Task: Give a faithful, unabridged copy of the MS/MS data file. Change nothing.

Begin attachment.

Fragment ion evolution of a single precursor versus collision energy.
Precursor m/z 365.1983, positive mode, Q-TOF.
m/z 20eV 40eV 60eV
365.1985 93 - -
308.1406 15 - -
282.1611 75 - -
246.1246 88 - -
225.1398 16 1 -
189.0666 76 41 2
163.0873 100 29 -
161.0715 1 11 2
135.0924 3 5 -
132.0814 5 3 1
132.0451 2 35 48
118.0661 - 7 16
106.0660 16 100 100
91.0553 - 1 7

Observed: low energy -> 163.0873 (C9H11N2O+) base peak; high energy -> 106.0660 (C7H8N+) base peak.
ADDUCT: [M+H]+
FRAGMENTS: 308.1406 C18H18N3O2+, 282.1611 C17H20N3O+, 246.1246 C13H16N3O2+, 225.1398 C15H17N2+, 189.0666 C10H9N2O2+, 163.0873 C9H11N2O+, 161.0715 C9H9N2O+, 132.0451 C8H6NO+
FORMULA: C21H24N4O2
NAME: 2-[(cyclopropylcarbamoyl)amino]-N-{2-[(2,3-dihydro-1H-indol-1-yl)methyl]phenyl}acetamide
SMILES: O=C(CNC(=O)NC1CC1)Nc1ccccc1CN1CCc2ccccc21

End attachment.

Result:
Fragment ion evolution of a single precursor versus collision energy.
Precursor m/z 365.1983, positive mode, Q-TOF.
m/z 20eV 40eV 60eV
365.1985 93 - -
308.1406 15 - -
282.1611 75 - -
246.1246 88 - -
225.1398 16 1 -
189.0666 76 41 2
163.0873 100 29 -
161.0715 1 11 2
135.0924 3 5 -
132.0814 5 3 1
132.0451 2 35 48
118.0661 - 7 16
106.0660 16 100 100
91.0553 - 1 7

Observed: low energy -> 163.0873 (C9H11N2O+) base peak; high energy -> 106.0660 (C7H8N+) base peak.
ADDUCT: [M+H]+
FRAGMENTS: 308.1406 C18H18N3O2+, 282.1611 C17H20N3O+, 246.1246 C13H16N3O2+, 225.1398 C15H17N2+, 189.0666 C10H9N2O2+, 163.0873 C9H11N2O+, 161.0715 C9H9N2O+, 132.0451 C8H6NO+
FORMULA: C21H24N4O2
NAME: 2-[(cyclopropylcarbamoyl)amino]-N-{2-[(2,3-dihydro-1H-indol-1-yl)methyl]phenyl}acetamide
SMILES: O=C(CNC(=O)NC1CC1)Nc1ccccc1CN1CCc2ccccc21